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How Chuck Berry Sabotaged Bruce Springsteen at the Rock and Roll Hall of Fame’s Opening Night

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Bruce Springsteen and Chuck Berry have plenty of shared history. The former backed up the latter in the ’70s, as the Boss once recalled — an experience that challenged the young musician’s ability to think on his feet. “About five minutes before the show was timed to start, the backdoor opens and he comes in. He’s by himself. He’s got a guitar case, and that was it,” Springsteen said. “[I said] ‘Chuck, what songs are we going to do?’ He says, ‘Well, we’re going to do some Chuck Berry songs.’ That was all he said!”

Two decades later, when Springsteen and the E Street Band backed up Berry at the Concert for the Rock and Roll Hall of Fame on Sept. 2, 1995, things hadn’t changed much. The show-opening performance of “Johnny B. Goode” felt a little wobbly, something underscored by the somewhat bemused looks cameras caught the bandmates giving each other. However, things could get worse: In a recent interview with the Hall of Fame, E Street guitarist Nils Lofgren recalls playing with Berry at the concert as part of an all-star jam, along with Springsteen, G.E. Smith, Steven Van Zandt and Chrissie Hynde, among others.

Going by set lists, the final song of the night was supposed to be “Rock and Roll Music.” By this time, the concert had been going for nearly seven hours, which perhaps explains partly why Lofgen says the performance was “real free-form. … We’re just going to do something off the cuff.” True to form, Berry started playing before letting the other musicians onstage know what song was coming next — and that’s where things got interesting.

“Somehow, a minute or two in, he like … shifts the song in gears and a key without talking to us,” Lofgren says. “Now, we all … okay, we’re pros, right? So, we’re all like … trying not to make a train wreck, and it’s tricky. Okay, what key is he in? Let’s start playing there.”

Berry continued shifting keys — four or five times, the guitarist reckons — for reasons Lofgren can only surmise were “to mess with us. I can’t imagine why else this happened. We’re all looking around at each other, the cast of characters and the backup band; these are pros, decades in. We are making these horrible sounds, collectively, in front of a stadium, sold out. We’re looking at each other like, ‘This can’t be happening, right? We’re not creating this thing we’re listening to. Yes, we are.’”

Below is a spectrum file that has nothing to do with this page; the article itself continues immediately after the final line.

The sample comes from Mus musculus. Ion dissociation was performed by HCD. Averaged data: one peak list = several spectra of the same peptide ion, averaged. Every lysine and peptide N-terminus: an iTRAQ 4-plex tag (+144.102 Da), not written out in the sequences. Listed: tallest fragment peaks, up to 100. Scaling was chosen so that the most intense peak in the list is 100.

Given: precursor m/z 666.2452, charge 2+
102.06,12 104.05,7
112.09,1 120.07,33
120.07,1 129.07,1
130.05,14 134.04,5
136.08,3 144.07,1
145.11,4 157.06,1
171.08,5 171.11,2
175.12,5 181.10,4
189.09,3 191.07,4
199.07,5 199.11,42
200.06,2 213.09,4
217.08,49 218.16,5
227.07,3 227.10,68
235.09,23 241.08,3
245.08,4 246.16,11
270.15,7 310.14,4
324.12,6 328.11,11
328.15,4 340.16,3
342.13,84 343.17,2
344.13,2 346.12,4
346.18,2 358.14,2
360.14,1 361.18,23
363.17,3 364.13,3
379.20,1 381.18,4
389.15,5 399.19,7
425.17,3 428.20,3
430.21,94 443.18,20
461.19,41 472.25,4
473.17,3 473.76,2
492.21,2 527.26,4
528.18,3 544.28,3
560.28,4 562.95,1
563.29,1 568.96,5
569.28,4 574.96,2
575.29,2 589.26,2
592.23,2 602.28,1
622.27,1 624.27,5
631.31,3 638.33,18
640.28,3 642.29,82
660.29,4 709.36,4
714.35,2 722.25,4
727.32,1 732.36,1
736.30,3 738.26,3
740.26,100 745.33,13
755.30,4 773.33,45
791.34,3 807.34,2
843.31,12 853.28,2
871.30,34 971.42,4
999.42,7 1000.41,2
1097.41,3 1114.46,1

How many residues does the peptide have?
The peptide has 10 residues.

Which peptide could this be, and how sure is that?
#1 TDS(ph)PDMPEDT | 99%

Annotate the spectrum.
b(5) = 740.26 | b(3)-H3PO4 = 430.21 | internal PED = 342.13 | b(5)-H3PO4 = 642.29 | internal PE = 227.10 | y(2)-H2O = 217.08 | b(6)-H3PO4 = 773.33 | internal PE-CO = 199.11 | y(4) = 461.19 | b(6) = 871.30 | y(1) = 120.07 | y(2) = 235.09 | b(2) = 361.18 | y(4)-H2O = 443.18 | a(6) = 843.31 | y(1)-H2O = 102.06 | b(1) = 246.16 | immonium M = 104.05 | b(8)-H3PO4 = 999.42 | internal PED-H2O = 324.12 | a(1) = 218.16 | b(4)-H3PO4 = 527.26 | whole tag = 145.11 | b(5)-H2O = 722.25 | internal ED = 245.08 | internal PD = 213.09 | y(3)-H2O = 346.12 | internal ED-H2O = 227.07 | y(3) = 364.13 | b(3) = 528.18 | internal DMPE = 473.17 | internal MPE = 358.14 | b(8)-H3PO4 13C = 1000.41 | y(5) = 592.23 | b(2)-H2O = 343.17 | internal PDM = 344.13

Just when he thought things couldn’t get worse, they did. “At the height of it, when no one has any idea how to fix this, Chuck looks at us all and starts … looking at us, duck walking off the stage, away from us,” Lofgren says. “He leaves the stage, leaves us all out there playing in six different keys with no band leader, gets in the car and drives away. Now if that’s not rock ‘n’ roll … and, I love Chuck Berry, but man … ”

Afterward, Lofgren and Springsteen discussed what had just happened — “I don’t think the two of us have ever participated in something that godawful musically since we were probably 13 or 14. I didn’t even start playing until I was 14” — but managed to find the humor in the musical catastrophe.

“The fact that we did that in a stadium, in an event like the Rock and Roll Hall of Fame opening; it was just so insane and absurd and bad, that we got into one of those laughing jags where you can’t stop laughing, we were howling,” Lofgren says. “When we could barely talk, we would explain another awful thing that happened with Chuck as our leader. It was just hilarious and awful all at once.”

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